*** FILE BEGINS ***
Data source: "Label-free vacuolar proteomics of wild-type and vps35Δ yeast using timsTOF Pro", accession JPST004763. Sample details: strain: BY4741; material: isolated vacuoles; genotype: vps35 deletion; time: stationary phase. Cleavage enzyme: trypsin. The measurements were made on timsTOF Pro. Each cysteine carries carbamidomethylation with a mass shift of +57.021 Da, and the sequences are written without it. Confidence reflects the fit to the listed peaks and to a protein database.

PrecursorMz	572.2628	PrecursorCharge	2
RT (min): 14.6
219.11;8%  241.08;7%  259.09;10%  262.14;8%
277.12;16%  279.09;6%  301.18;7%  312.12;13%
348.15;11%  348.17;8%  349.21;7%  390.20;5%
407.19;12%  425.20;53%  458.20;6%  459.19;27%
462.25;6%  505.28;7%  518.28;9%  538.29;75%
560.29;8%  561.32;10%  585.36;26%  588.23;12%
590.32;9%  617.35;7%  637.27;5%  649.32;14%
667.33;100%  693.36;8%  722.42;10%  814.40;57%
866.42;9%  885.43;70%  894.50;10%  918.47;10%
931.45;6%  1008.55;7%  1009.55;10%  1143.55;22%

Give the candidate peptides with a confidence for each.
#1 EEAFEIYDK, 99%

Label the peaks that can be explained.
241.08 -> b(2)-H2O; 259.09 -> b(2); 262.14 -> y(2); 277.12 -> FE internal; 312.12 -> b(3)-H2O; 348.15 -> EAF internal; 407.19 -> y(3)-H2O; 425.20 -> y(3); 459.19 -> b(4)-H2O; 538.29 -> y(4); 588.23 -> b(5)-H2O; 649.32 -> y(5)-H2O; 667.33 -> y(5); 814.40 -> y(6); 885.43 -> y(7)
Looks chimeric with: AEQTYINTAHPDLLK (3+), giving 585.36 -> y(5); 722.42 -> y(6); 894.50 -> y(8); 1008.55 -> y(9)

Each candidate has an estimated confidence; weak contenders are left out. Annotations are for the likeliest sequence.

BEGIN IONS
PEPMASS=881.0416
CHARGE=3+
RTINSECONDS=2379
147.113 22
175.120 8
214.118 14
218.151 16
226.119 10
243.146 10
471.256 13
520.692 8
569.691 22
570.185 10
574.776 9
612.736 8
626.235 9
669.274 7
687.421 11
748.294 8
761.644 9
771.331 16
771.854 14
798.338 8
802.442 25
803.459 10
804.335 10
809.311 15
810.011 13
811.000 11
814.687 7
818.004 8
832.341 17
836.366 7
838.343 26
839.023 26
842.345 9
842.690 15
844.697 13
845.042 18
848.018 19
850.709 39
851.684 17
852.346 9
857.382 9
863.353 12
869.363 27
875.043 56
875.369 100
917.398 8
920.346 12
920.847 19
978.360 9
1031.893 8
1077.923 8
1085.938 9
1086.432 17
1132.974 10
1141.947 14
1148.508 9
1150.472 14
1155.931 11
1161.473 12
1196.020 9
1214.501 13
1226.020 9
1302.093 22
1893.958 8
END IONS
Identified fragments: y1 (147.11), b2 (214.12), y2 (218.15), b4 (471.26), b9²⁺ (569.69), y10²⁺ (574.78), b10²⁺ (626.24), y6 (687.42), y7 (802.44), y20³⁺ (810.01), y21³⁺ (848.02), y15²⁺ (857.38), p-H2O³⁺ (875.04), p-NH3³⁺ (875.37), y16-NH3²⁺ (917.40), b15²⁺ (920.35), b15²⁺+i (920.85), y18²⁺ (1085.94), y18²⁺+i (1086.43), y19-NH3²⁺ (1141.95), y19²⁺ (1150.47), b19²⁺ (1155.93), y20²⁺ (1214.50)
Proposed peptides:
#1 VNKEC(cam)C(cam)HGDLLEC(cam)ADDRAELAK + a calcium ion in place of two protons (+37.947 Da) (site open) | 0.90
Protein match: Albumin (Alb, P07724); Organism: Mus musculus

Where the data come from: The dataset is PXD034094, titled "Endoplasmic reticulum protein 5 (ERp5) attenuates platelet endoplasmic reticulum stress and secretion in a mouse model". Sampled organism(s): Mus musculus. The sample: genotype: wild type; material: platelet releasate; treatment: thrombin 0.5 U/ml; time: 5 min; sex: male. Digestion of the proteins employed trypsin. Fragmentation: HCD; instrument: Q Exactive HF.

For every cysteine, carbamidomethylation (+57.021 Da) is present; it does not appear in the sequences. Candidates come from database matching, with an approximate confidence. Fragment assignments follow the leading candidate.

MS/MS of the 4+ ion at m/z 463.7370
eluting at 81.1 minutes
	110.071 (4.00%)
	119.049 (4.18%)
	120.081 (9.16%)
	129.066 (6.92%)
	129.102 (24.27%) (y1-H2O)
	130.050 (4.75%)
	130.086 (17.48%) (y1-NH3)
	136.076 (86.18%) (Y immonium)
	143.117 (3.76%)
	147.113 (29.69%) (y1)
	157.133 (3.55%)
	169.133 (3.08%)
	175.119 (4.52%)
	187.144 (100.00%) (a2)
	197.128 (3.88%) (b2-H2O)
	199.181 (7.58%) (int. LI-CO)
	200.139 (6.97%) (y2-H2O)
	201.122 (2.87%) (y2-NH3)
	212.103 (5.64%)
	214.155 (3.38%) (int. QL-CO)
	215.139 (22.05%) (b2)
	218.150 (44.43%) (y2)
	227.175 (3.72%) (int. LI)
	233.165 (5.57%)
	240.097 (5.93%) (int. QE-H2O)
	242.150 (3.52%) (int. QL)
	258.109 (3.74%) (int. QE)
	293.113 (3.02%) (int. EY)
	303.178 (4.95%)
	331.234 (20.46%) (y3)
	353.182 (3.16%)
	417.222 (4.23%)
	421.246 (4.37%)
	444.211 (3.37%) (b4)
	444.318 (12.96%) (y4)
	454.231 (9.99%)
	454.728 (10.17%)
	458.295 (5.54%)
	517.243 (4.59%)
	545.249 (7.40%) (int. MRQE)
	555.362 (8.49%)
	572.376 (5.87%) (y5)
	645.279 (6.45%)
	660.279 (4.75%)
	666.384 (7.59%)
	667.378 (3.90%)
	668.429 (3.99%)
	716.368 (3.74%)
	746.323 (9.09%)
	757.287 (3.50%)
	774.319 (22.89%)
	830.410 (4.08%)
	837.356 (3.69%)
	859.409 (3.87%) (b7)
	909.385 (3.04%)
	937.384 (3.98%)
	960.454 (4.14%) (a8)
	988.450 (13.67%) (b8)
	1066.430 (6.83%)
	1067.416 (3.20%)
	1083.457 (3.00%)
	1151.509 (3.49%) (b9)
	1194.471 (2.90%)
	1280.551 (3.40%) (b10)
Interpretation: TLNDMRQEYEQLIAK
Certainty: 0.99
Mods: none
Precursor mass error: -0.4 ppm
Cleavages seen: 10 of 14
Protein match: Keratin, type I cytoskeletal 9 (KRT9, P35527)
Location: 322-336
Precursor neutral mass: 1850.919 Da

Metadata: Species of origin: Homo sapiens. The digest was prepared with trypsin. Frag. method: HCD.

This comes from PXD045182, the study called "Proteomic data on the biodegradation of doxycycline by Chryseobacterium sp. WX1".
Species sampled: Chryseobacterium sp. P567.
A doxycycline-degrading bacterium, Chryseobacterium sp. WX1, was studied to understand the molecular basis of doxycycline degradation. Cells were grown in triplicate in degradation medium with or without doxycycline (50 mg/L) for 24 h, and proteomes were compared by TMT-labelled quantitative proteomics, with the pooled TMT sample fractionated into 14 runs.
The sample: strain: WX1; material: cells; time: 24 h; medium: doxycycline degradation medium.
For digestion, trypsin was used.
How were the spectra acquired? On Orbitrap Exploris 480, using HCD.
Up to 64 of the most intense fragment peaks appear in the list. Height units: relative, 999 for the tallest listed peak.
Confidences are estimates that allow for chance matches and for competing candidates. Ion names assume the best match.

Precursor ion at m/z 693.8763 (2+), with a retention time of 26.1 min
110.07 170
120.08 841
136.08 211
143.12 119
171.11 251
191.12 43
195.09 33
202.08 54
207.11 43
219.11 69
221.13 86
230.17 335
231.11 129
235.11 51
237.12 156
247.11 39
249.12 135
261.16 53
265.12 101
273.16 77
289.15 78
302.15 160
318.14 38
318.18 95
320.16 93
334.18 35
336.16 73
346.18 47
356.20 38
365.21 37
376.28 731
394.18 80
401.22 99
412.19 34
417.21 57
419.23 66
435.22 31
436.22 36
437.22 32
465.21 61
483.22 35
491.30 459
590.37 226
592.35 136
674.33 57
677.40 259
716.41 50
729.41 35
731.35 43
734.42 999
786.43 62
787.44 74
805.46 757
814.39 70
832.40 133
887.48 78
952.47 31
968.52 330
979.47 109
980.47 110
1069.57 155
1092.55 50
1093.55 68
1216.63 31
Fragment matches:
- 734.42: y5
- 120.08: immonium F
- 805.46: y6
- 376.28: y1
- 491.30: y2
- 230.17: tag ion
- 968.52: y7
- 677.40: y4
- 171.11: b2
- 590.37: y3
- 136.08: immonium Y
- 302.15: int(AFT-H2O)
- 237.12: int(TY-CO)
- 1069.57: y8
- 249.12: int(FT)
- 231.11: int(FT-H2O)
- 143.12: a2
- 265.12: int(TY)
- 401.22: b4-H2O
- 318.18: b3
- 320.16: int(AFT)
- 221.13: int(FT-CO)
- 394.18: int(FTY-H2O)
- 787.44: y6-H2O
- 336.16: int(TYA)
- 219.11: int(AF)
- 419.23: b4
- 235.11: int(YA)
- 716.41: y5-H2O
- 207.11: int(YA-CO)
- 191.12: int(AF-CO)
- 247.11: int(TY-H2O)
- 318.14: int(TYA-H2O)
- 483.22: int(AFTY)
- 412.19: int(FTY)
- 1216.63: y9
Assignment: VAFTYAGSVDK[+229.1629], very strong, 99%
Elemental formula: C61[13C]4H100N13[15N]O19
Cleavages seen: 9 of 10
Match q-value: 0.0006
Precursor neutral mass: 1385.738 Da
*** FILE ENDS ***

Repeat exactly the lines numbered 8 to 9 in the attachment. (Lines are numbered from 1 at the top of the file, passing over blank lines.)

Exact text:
462.25;6%  505.28;7%  518.28;9%  538.29;75%
560.29;8%  561.32;10%  585.36;26%  588.23;12%